It must be said that Sonenscher is not always his own best advocate. His chapters are few and very long. The connections within and between them are not always obvious. The principle of organization, which is not chronological, is not entirely clear. His many novel suggestions are sometimes muffled by a reluctance to frame them in an optimally illuminating context, or to elaborate them in a way designed to carry conviction. One example is his claim that “Although Physiocracy is often associated with a strong bias towards agricultural development, it is actually more appropriate to apply the association to Forbonnais and the Gournay group” [i.e., Vincent de Gournay, Intendant de Commerce, 1752-59] (p. 181). This is an intriguing suggestion but is nonetheless too undeveloped to be persuasive. In his commendable attempt at breadth of coverage, too, Sonenscher provides more of a European and less of a distinctively French version of the fear of systemic breakdown than he could have.7 And by basing his book on the optimistic assumption that the ability of the modern democratic state, with its stable stream of deficit financing, to commit itself indefinitely to a robust regime of both guns and butter is a more or less settled achievement (pp. 17, 93, 371) — rather than, say, pointing to the anxiety felt in many modern states about their mountains of long-term entitlement liabilities — Sonenscher needlessly divests his book of a measure of current resonance that it might otherwise have had.
But in the broad sweep of such a remarkable book, these demurrals, some of which will be familiar to readers of Sonenscher’s earlier and justly influential works,8 are mostly quibbles. Before the Deluge is at bottom a supremely learned and forcefully engaged contribution to topics of vital interest to a wide audience of eighteenth-century French specialists, and one whose analyses and arguments consistently take place at a very high level of sophistication. Even in an age of praise inflation, it is not excessive to call this one essential reading.
1 A few of the markers in this literature are Marcel Marion, L’Histoire financière de la France depuis 1715, 6 vols. (Paris: A. Rousseau, 1914-28); John Bosher, French Finances: From Business to Bureaucracy, 1770-95 (Cambridge: Cambridge University Press, 1970); James C. Riley, The Seven Years War and the Old Regime in France: the Economic and Financial Toll (Princeton, N.J.: Princeton University Press, 1985); Gail Bossenga, “The Patrimonial State, Markets and the Origins of the French Revolution,” in Kevin L. Cope, ed., 1650-1850: Ideas, Aesthetics, and Inquiries in the Early Modern Era (Brooklyn, N.Y.: AMS Press, 2005).
2 Some of the key sources are Daniel Mornet, Les Origines intellectuelles de la révolution française (1715- 1787) (Paris: A. Colin, 1934); Robert Darnton, The Literary Underground of the Old Regime (Cambridge, Mass.: Harvard University Press, 1982); Roger Chartier, The Cultural Origins of the French Revolution, trans. Lydia G. Cochrane (Durham, N.C.: Duke University Press, 1991).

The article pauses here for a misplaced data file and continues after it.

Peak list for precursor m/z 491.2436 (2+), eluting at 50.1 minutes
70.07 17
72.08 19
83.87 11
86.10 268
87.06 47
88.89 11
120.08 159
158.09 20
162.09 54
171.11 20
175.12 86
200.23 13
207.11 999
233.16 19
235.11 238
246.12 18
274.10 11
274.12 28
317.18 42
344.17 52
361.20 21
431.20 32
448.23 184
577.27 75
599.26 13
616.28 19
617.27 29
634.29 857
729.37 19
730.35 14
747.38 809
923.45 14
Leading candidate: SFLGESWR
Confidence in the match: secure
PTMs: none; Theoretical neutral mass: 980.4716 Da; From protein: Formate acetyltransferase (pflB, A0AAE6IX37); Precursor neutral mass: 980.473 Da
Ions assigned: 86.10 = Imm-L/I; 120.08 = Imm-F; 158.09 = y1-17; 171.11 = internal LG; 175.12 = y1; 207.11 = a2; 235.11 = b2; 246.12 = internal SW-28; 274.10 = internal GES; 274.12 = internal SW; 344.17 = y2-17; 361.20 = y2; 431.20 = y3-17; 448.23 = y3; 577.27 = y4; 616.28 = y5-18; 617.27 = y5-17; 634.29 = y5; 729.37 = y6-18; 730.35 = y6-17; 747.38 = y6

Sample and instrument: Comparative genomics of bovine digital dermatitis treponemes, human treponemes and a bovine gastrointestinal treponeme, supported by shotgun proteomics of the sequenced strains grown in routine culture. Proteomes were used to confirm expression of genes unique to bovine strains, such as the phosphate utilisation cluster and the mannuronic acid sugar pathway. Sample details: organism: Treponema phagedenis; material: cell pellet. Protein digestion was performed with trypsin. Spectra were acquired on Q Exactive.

3 See François Furet, Interpreting the French Revolution, trans. Elbord Forster (Cambridge: Cambridge University Press, 1981 ), and François Furet and Ran Halévi, eds., Orateurs de la révolution française (Paris: Gallimard, 1989).
4 Hume’s “Of Public Credit” first appeared in 1752, and Steuart’s An Inquiry into the Principles of Political Oeconomy in 1767; see Istvan Hont, “The Rhapsody of Public Debt: David Hume and Voluntary State Bankruptcy,” in Nicholas Phillipson and Quentin Skinner, eds., Political Discourse in Early Modern Britain (Cambridge: Cambridge University Press, 1993), 321-48, repr. in Hont’s Jealousy of Trade (Cambridge, Mass.: Harvard University Press, 2005), 325-53.
5 See especially “Republicanism, State Finances and the Emergence of Commercial Society in Eighteenth-Century France — or from Royal to Ancient Republicanism and Back,” in Martin Van Gelderen and Quentin Skinner, eds., Republicanism: A Shared European Heritage, 2 vols. (Cambridge: Cambridge University Press, 2002), 2:275-91, and his long introduction to Sieyès: Political Writings (Indianapolis, Ind.: Hackett, 2003).
6 Angus Maddison, The World Economy: A Millennial Perspective (Paris: Organization for Economic Cooperation and Development, 2001), 264, Table B-21; see also Maddison, The World Economy: Historical Statistics (Paris: Development Centre of the Organisation for Economic Co-operation and Development, 2003).
7 For an exception, see p. 300 on Chastellux’s view that the transition from civilian to military occupations was “particularly acute in France”; more typical, it seems to me, is his treatment of Fénelon on p. 255 as a commentator on “modern political societies” rather than on the court of Versailles with which he was so intimately familiar.
8 See especially The Hatters of Eighteenth-Century France (Berkeley: University of California Press, 1987) and Work and Wages: Natural Law, Politics, and the Eighteenth-Century French Trades (Cambridge: Cambridge University Press, 1989).
Henry C. Clark, Canisius College. This article was first published in H-France Review 9.95 (July 2009); it is reproduced here for non-profit educational purposes.